Sunday, 9 February 2014

sturm und drang


More Pentlands; in preparation for the C5. The dreadful weather has been widespread and I suppose we should just be glad we live in a steeply raked city and not on a flood plane. We scanned the forecast for some enlightenment but it keeps shifting the goalposts and the goalposts are mostly rain and dark clouds. However there was a bit of sun's rays in amongst the rain forecast for Saturday mid-morning so we held off going at crack-of-dawn unlike dafties AGH and Kathy. AGH later reported they avoided getting soaked and were leaving Flotterstone to head home as we arrived around 10am. (They only did the low route though, chickens!)

Having been hit hard by bad weather a couple of times recently I dressed warm and had dry extra kit in my back pack. We still wore shorts though - I think because legs are constantly working they don't feel the cold. They do attract looks from the hill walkers dressed head to toe in oilskins with big boots.

very windy
 I tried to get Mary running past in the background but only got her little head peeping out over my shoulder.

I think (unusually) there were more runners than hillwalkers today. I know the photos look barren of life and all sensible people would be at home in front of the fire, but there were maybe 20 folk out (presumably like ourselves checking out the hills ahead of the Carnethy 5 next weekend.) One runner coming off Scald Law remarked that he had never seen so many runners out.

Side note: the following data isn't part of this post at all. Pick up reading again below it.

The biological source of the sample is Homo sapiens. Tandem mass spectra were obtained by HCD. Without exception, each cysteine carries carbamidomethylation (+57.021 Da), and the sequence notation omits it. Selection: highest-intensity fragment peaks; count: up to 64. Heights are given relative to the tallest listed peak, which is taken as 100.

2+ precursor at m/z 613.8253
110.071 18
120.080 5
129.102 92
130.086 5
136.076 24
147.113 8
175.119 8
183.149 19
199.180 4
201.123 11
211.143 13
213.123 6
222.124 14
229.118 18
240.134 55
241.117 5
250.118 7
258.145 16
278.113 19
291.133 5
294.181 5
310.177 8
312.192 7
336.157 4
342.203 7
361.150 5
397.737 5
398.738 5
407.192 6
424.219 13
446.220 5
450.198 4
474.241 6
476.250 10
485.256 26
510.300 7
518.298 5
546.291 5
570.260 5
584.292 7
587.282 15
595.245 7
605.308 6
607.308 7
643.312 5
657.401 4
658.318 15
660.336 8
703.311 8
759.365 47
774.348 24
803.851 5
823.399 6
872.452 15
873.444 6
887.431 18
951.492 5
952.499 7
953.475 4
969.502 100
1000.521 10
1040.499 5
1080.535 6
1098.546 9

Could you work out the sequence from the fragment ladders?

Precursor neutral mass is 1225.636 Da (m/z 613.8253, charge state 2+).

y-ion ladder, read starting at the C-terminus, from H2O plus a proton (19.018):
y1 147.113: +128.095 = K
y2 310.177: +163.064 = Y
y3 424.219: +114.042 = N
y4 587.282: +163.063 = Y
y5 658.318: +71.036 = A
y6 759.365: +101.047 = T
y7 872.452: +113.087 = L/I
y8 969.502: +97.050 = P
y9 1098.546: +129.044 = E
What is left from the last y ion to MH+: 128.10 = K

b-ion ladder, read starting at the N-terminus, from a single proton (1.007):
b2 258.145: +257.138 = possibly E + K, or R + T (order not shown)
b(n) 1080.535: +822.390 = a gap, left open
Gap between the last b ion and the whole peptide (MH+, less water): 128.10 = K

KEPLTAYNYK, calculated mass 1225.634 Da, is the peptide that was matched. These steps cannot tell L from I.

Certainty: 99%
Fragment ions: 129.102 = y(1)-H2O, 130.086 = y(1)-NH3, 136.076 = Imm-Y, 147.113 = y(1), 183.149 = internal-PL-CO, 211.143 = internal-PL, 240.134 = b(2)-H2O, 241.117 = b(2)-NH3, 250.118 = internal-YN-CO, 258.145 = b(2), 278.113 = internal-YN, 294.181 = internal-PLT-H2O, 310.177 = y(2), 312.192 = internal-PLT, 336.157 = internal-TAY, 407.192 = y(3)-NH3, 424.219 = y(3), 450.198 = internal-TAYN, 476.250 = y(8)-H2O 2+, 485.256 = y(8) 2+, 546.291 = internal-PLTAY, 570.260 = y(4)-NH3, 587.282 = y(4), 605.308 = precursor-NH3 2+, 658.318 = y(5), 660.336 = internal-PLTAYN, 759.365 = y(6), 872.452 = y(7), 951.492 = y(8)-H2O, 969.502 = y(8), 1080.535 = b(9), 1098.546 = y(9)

Leaving the car park wasn't too bad but by the time we had climbed up Turnhouse the wind was blowing a gale. There were squalls of rain and I tried to take photos without getting the camera too soaked. I had taken both cameras in case it looked set fair but left the larger one in the car as it was obviously going to be rainy. The compact managed well although I regularly had to wipe the rain off the lens. The sun breaking through the clouds made for better images than when it's just low grey cloud. This and the warmer clothes (I put on my better waterproof before the top of Turnhouse and it stayed on all run,) made the run challenging but bearable.

We ran over the high tops to the Kips where we saw these dudes on drop-barred, thin wheeled bikes coming off East Kip.

They dropped down to the Howe. We did too, I think the weather was looking worse and we were planning on doing some of the hills on the other side of the reservoirs. However, Mary then had the "great" idea of going up the horrible 2nd big hill climb of the C5 race. I think it was seeing other runners doing the C5 recce that inspired this. I felt it might help come next week although by halfway up I had remembered what a hellish business it is. It's what makes the C5 such an awful race. I really don't do sustained climbs like this, well. I don't know how long it took to get from the bottom to the top but I remember thinking if the weather is anything like this next week the sub-hour bet is off. Deeply unpleasant. It is a crap race. Don't know why I bother.

From Carnethy summit we followed the main path back over Turnhouse and down to Flotterstone. It made me realise that we never do Turnhouse in this direction. The norm being a circular route round the other side of the reservoirs. And the descent down Turnhouse is fairly unpleasant - steep and slippy and one's toes all jammed into the front of damp shoes. 

This was the only cheerful thing in the last mile.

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